In this article, David Pugliese does his best to portray Ghulam Rasol as an illiterate, manipulated naif, operating (no doubt) according to a twisted, hijacked version of Islam — a classic Misunderstander of the Religion of Peace™. In reality, however, what Ghulam Rasol did was entirely in accord with Islamic law. His going to Afghanistan to fight the Infidels was in line with the Islamic doctrine that jihad becomes obligatory upon all Muslims whenever a Muslim land is attacked. (Provocations by Muslims from that Muslim land don’t factor into this equation — if the non-Muslim enemy strikes back, that constitutes an invasion of Muslim land.) All the schools of Islamic jurisprudence agree that when a non-Muslim force enters a Muslim land, jihad becomes the individual obligation of every Muslim (fard ‘ayn) rather than a collective obligation of the entire umma, from which one is released if others are taking it up (fard kifaya). Bulghah al-Salik li-Aqrab al-Masalik fi madhhab al-Imam Malik (“The Sufficiency of the Traveller on the Best Path in the School of Imam Malik,”) says this:
Jihad in the Path of Allah, to raise the word of Allah, is fard kifayah [obligatory on the community] once a year, so that if some perform it, the obligation falls from the rest. It becomes fard `ayn [obligatory on every Muslim individually], like salah and fasting, if the legitimate Muslim Imam declares it so, or if there is an attack by the enemy on an area of people.
The Hanafi, Maliki, and Shafi’i schools of Sunni jurisprudence further declare that jihad, once it is fard ‘ayn, is no different from prayer and fasting — in other words, to engage in warfare with non-Muslims in that case is a religious devotion that cannot lawfully be evaded. Hashiyah Ibn `Abidin, an authoritative text of the Hanafi school, says that jihad is “fard ‘ayn if the enemy has attacked part of the Islamic homeland. It thus becomes an obligation like salah [prayer] and fasting which cannot be abandoned.”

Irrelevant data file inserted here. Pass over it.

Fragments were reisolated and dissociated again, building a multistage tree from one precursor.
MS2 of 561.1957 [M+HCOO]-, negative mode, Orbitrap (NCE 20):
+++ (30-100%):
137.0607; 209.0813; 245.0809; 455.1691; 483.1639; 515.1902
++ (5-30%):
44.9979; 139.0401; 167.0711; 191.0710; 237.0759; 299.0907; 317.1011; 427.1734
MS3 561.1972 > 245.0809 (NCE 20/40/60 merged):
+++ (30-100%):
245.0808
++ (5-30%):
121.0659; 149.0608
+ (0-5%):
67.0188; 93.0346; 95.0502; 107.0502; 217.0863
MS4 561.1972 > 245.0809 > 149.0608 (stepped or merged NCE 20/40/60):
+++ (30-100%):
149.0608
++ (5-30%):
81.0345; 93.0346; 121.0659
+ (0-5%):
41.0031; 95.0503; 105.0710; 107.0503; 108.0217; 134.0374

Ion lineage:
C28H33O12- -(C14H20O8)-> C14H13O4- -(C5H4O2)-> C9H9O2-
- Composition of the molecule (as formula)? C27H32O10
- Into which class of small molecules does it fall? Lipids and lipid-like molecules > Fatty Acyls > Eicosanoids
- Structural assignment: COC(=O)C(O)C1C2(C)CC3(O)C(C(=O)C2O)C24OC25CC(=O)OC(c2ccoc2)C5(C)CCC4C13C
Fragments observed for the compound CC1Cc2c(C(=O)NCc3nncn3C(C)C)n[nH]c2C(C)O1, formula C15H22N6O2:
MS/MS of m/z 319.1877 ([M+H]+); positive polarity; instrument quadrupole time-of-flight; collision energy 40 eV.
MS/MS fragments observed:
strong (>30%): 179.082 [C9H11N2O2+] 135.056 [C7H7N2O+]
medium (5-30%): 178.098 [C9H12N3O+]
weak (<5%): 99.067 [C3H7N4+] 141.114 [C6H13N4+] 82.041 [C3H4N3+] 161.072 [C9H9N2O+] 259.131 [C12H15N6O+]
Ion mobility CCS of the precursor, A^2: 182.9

“Would-be suicide bomber explains himself,” by David Pugliese for Canwest News Service, March 20:
KABUL, Afghanistan — Several months ago, Ghulam Rasol packed his bag and quietly slipped out of his village in northwest Pakistan.He did not tell his parents, his brother or sister what he was doing or where he was going. They still don’t know what happened to him.
Rasol decided to leave after being told by mullahs, who had come to his village outside Peshawar, that Afghanistan had been occupied by foreign troops. It was his duty as a good Muslim to kill those infidels, he was told.
The 20-year-old had never been out of Pakistan. He knows little about Afghanistan. Yet he decided it was his responsibility to his religion that he should wage jihad by becoming a suicide bomber.
Rasol acknowledges he has never met a foreigner. He can’t tell the difference between a Canadian, U.S. or British soldier. Nor does it matter to him.
“I cannot distinguish between foreigners and we don’t care from which country they are from,” he explained through an interpreter. “Whoever is not Muslim are infidels for us.” [...]
He decided to devote his life to jihad because the mullahs had told him it was his responsibility to do so. After that Rasol was taken to a nearby madrassa, or religious school, where he received his “education.”
“They told us that in Afghanistan jihad is allowed, it is legal and they said: ‘Go to Afghanistan and start jihad,’ ” he said. “They told us that we are Muslim and that in Afghanistan there are infidels, so it’s our responsibility to go to Afghanistan and do jihad.” [...]
He informed the mullahs at the madrassa he didn’t want to kill fellow Muslims but he was willing to fight international troops. “I was ready to blow up myself among Westerns,” he said. [...]
“It is not for a believer to kill a believer unless (it be) by mistake” — Qur’an 4:92